“He was not the only person at the murder scene,” the attorney said of his client. “Now they are doing a normal investigation … and it is leading them in the direction that is going to result in the proper charges being filed against the proper people.”
As for the victim’s family, Ehrlich said, “I feel very badly for the O’Keefe family. They’ve been through a tremendous ordeal … Mr. O’Keefe has not been made aware of all of the new evidence.”
Jennings’ trial attorney M. David Houchin — who represented him in each of the three trials — was in court as his former client was ordered to be released.
Houchin said he was “just tickled to death” and that he has long believed that Jennings was innocent of the crime.
Prosecutors did not speak outside court.
In a statement released Wednesday, Lacey said, “My office has been presented with credible new evidence that brings this conviction into question. Attorneys assigned to the newly created Conviction Review Unit have examined the evidence and are working with law enforcement personnel to investigate further. In the interest of justice, I am asking the court to release Raymond Jennings on his own recognizance while this investigation continues.”
O’Keefe was shot four times after she returned to her blue Ford Mustang, which she left at the park-and-ride lot so she could carpool with a friend to a Kid Rock video shoot in Los Angeles, where they worked as paid extras.
Deputy District Attorney Michael Blake told jurors in Jennings’ second trial, “The mistake he made was assuming that she was a prostitute … Her fatal mistake in this interaction was standing up for herself.”
Jennings’ attorney told jurors there was no direct or physical evidence linking his client to the young woman’s killing.
At his sentencing hearing, Jennings turned toward the O’Keefe family and maintained his innocence.
“I sit here as an innocent man. And I’ve heard you speak on God, and as Christ as my Lord and savior, I will stand before God and this is one sin that I will not be judged for,” he said then.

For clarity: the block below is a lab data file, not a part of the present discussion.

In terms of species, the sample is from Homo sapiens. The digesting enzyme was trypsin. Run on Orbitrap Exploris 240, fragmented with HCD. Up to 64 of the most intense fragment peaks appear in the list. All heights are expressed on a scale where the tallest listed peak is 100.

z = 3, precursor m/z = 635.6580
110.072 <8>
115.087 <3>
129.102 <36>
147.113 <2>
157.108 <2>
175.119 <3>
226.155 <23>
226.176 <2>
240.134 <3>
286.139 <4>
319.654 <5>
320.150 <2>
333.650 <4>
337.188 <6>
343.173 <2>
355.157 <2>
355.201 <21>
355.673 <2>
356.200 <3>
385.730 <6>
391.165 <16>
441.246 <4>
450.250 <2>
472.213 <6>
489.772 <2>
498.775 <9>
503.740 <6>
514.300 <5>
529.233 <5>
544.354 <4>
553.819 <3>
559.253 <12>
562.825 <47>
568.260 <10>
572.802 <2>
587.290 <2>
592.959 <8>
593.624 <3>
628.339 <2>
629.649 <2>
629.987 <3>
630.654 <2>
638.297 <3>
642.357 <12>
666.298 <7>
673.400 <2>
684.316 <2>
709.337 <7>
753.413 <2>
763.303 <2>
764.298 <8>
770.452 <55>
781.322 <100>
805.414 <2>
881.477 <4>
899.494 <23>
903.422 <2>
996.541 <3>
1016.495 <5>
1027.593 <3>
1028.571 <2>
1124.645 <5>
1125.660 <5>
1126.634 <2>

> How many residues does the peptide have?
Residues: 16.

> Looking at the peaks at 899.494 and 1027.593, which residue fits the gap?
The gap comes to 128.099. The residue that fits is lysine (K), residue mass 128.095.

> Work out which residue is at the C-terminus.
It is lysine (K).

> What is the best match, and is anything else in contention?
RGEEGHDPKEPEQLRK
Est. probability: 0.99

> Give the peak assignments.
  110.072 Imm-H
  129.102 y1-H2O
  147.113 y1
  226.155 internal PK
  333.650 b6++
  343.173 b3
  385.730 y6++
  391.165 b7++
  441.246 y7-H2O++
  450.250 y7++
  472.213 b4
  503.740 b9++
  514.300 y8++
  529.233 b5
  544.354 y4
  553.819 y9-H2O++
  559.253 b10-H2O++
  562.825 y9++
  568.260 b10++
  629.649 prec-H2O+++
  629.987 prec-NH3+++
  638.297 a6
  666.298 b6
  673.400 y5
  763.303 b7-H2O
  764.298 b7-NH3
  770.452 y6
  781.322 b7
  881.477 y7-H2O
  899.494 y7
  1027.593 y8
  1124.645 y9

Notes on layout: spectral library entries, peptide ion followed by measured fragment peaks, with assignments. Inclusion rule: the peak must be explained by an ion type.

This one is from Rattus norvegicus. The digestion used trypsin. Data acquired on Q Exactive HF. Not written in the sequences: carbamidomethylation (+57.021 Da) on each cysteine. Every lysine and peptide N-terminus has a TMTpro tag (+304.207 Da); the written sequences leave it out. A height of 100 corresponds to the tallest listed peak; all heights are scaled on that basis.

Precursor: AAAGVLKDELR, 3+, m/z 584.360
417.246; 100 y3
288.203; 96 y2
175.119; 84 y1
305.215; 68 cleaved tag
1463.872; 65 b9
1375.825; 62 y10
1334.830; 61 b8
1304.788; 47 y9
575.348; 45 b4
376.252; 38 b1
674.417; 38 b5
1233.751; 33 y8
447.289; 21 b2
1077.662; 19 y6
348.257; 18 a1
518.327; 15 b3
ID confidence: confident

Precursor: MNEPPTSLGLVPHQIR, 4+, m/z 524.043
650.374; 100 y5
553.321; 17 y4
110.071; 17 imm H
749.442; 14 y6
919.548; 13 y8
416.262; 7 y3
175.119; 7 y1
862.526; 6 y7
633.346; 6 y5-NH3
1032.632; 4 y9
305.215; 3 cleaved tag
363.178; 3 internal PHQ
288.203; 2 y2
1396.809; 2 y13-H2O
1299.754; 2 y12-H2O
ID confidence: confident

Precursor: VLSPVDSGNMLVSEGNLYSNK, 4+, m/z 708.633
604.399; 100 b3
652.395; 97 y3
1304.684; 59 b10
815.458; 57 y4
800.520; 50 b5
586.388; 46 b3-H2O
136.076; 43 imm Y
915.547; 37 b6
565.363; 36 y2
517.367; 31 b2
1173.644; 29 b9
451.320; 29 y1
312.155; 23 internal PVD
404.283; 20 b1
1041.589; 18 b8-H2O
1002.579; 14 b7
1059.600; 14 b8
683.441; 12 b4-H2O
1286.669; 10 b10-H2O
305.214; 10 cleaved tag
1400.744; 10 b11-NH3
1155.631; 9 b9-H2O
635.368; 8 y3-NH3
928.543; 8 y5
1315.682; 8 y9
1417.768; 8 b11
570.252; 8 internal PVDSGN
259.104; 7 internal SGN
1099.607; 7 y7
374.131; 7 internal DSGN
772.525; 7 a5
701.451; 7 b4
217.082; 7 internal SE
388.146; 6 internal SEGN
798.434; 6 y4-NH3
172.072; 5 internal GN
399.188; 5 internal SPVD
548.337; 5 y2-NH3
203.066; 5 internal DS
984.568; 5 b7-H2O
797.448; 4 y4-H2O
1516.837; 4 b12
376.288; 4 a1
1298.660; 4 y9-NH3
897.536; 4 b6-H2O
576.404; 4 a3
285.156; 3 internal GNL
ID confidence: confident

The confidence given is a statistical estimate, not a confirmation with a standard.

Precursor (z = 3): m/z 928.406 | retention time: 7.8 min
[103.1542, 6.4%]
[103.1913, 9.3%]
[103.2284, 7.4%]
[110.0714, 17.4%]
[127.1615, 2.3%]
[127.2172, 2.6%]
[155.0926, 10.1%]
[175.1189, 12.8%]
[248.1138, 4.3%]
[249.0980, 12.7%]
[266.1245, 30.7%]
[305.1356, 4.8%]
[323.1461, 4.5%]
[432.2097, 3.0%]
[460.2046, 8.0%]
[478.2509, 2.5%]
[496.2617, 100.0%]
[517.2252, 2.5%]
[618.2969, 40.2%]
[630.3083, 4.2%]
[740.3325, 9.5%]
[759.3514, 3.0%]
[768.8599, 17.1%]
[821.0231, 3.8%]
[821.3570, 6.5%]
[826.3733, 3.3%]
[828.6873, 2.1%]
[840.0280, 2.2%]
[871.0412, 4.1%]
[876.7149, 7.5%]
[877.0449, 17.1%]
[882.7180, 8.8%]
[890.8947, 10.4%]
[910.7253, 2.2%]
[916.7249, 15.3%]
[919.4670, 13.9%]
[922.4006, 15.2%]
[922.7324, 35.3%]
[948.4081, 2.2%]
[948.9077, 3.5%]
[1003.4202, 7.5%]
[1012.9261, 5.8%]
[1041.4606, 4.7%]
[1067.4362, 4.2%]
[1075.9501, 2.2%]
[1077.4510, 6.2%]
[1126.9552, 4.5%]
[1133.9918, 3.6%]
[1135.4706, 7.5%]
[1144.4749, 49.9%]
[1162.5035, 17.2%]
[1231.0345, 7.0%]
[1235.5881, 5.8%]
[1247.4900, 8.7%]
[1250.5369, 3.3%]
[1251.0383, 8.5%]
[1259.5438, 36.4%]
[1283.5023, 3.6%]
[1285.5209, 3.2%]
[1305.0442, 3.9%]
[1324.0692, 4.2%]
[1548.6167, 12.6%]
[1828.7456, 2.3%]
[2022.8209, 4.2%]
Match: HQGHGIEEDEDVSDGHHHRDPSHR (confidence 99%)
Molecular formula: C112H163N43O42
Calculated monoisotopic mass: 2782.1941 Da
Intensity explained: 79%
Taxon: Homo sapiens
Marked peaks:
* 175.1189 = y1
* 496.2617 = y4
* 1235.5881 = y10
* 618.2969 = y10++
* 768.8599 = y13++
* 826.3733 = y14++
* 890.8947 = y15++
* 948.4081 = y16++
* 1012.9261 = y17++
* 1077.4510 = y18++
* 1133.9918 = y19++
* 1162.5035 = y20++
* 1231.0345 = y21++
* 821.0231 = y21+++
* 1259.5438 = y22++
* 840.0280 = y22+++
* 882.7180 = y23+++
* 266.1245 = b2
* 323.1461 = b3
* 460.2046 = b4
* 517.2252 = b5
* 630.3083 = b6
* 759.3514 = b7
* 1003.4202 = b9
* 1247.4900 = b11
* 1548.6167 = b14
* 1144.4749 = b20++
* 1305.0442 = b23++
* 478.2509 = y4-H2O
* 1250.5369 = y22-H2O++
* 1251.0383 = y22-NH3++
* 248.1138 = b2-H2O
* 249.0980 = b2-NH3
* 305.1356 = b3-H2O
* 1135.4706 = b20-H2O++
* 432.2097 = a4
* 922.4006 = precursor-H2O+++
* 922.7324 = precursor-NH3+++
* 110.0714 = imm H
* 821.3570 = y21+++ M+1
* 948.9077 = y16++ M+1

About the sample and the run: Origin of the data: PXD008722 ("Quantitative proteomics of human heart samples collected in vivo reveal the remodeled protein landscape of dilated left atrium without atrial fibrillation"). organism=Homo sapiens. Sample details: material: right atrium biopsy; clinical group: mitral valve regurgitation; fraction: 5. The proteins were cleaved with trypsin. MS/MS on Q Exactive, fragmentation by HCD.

In a December 2011 ruling, a three-justice panel from California’s 2nd District Court of Appeal rejected the defense’s contention that there was insufficient evidence to permit a rational jury to find beyond a reasonable doubt that he murdered O’Keefe.
The appellate court justices noted that “unidentified DNA found under her fingernails was not appellant’s” and hair found on her body was not from Jennings, but found that he knew details about O’Keefe’s murder that detectives had not publicly disclosed.
“In sum, although the evidence against appellant was circumstantial supported by his statements to investigators, we find the prosecution presented a case of sufficient strength that a rational jury could conclude beyond a reasonable doubt that appellant murdered Michelle O’Keefe,” the three-justice panel found.
The California Supreme Court refused in March 2012 to review the case against Jennings.
Ehrlich noted he began working on the case after the state appeals had been denied and while a federal petition was pending that “didn’t point out the problems in the case” and would have been denied if he had not asked for a stay in the proceedings to give the defense more time to examine the case.
“I am confident that he would have been ultimately exonerated … but it would have been a contested proceeding and it would have taken years,” Ehrlich said.
[Editor’s note: Story has been updated to include additional details.]